Effectiveness and safety of anticoagulant therapy in patients with AF at low stroke risk
Oral anticoagulants in patients with atrial fibrillation at low stroke risk: a multicentre observational study
Introduction and methods
Background and aim of the study
Treatment with an oral anticoagulant is recommend in patients with AF and a CHA2Ds2-VASc score of ≥2 for males or ≥3 for females. In patients with a low risk of stroke (one non-sex-related CHA2DS2-VASc point), current guidelines recommend to individualize treatment with OAC based on net clinical benefit and patient preferences [1,2]. This observational study assessed the safety and effectiveness of DOAC, VKA or no treatment with an anticoagulant in patients with AF and a low stroke risk.
Patients were selected and pooled from four European databases from Denmark, Norway, Scotland, and the Stockholm region in Sweden. A total of 59076 patients with newly diagnosed AF and low stroke risk were included in the study. Low stroke risk was defined as a CHA2DS2-VASc score of 1 in male patients and a CHA2Ds2-VASc score of 2 in female patients. There were three possible levels of anticoagulant treatment status in the study: no treatment, DOAC treatment, and VKA treatment. Patients were followed until the first occurrence of either an outcome of interest, death, emigration, antiplatelet prescription, increase in CHA2DS2-VASc score or end of the 2.5 year follow-up.
The effectiveness outcome was a composite of ischemic or unspecified stroke. The primary safety outcome was any major bleed. Secondary safety outcomes included gastrointestinal (GI) bleeds or intracranial hemorrhage (ICH) as separate outcomes.
There was a composite outcome of stroke, major bleed, or death. In addition, a net clinical benefit was calculated (ischemic rate off treatment − ischemic rate on treatment) − weight × (ICH rate on treatment − ICH rate off treatment), with weight 1.0, 1.5 or 2.0.
DOAC vs. no treatment
- Compared to no treatment, treatment with DOAC was associated with a lower rate of stroke (HR 0.72, 95% CI 0.55–0.94, NNT-y: 511), but higher rate of bleeds (HR 1.26, 95% CI 1.00–1.58,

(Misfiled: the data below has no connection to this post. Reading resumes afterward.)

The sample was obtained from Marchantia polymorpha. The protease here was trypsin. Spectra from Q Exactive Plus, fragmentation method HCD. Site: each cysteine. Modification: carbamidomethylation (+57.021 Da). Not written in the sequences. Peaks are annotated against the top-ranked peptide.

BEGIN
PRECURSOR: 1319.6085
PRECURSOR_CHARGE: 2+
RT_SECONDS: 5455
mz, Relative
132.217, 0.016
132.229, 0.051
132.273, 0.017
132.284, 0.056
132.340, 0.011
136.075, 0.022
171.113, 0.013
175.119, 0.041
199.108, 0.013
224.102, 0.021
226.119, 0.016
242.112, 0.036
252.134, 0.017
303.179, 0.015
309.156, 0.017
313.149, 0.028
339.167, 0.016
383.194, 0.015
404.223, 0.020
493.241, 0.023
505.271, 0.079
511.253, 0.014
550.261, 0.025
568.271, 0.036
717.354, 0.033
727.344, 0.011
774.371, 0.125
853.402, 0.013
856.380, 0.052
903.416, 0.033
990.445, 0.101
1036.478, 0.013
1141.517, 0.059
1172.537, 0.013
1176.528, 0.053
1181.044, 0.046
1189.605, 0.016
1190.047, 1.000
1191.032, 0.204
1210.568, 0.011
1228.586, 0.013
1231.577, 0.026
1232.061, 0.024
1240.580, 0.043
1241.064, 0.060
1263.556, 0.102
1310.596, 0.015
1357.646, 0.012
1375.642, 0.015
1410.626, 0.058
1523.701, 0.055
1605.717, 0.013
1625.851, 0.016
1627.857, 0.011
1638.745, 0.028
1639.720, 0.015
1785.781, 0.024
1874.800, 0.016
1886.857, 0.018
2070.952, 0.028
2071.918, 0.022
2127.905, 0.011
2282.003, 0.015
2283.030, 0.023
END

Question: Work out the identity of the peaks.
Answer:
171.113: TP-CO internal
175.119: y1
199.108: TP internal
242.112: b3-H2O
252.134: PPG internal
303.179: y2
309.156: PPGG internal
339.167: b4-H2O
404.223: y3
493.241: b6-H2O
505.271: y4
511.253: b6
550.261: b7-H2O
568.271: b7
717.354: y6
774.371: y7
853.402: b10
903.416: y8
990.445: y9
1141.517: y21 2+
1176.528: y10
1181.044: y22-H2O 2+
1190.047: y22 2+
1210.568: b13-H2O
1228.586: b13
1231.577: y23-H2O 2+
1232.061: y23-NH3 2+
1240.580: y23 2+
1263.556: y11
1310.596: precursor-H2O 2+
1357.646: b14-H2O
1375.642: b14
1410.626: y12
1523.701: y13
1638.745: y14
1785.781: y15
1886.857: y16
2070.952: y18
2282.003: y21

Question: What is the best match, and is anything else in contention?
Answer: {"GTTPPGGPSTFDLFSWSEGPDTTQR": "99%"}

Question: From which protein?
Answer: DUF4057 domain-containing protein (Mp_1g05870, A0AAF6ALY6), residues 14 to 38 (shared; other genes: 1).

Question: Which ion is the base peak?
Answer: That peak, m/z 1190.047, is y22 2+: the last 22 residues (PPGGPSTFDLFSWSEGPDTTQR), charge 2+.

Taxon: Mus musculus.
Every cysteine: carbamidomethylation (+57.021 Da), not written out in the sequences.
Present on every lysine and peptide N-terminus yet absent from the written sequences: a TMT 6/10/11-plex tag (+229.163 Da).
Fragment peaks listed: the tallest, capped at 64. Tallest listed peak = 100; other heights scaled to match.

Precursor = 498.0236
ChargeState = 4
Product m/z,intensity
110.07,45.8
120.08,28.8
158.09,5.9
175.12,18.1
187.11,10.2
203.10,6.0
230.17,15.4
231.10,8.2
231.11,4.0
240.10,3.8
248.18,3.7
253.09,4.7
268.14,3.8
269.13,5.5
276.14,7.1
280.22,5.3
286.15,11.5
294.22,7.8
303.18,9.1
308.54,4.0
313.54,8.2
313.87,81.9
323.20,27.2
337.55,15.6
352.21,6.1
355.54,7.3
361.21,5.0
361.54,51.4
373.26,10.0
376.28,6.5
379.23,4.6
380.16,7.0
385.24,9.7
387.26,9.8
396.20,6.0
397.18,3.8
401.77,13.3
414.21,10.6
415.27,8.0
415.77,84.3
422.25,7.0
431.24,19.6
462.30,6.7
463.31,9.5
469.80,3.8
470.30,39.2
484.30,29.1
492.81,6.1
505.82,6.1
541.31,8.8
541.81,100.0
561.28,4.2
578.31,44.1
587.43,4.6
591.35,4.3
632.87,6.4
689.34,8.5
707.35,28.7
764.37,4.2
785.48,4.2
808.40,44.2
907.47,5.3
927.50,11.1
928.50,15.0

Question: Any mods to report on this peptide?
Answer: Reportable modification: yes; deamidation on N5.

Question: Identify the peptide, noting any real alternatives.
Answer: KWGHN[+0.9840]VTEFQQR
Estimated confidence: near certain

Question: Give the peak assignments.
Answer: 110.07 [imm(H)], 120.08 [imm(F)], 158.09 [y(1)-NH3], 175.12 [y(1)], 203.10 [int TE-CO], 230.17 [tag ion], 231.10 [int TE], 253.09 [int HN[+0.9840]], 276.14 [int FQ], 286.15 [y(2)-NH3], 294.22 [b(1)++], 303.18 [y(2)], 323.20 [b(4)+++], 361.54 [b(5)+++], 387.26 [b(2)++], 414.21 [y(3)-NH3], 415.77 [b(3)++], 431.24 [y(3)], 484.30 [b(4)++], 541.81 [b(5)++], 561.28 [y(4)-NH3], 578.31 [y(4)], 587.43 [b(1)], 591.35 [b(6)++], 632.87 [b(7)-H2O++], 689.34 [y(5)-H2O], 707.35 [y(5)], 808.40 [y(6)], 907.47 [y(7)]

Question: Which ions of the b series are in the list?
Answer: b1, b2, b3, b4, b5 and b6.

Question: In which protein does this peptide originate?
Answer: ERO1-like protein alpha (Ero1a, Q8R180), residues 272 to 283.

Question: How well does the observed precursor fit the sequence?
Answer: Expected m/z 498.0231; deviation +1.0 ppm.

- The higher bleeding rate was primarily driven by a higher rate of GI bleeds (HR 1.48, 95% CI 1.05–2.08; NNT-y: 675). There was no significant difference in ICH (HR 0.84, 95% CI 0.54–1.30, NNT-y: 3473). These outcomes yielded a positive net clinical benefit for DOAC treatment, at each weight given to an ICH.
VKA vs. no treatment
- There was no significant difference between VKA and no treatment for either stroke rate (HR 0.81, 95% CI 0.59–1.09, NNT-y: 754) or bleeding rate (HR 1.44, 95% CI 0.83–2.50, NNT-y: 324). There was also no significant difference for ICH rate between VKA treatment and no treatment (HR 1.37, 95% CI 0.88–2.14, NNT-y: 1501). This yielded a neutral net clinical benefit, at each weight given to an ICH.
DOAC vs. VKA
- Stroke and bleeding rates were not significantly different between DOAC and VKA treatment (HR 0.92, 95% CI 0.70–1.22, NNT-y: 2506; and HR 0.85, 95% CI 0.69–1.06, NNT-y: 807, respectively).
- Compared with VKA, treatment with DOAC was associated with a significantly lower ICH rate (HR 0.63, 95% CI 0.42-0.94, NNT-y: 1096). This yielded a positive net clinical benefit for DOAC vs VKA, which was significant in two of the three weights given to an ICH.
The results of this observational study suggest that treatment with DOAC may be associated with a positive net clinical benefit compared with VKA and no anticoagulation treatment in patients with AF and a low stroke risk. A randomized controlled trial is needed to confirm this association.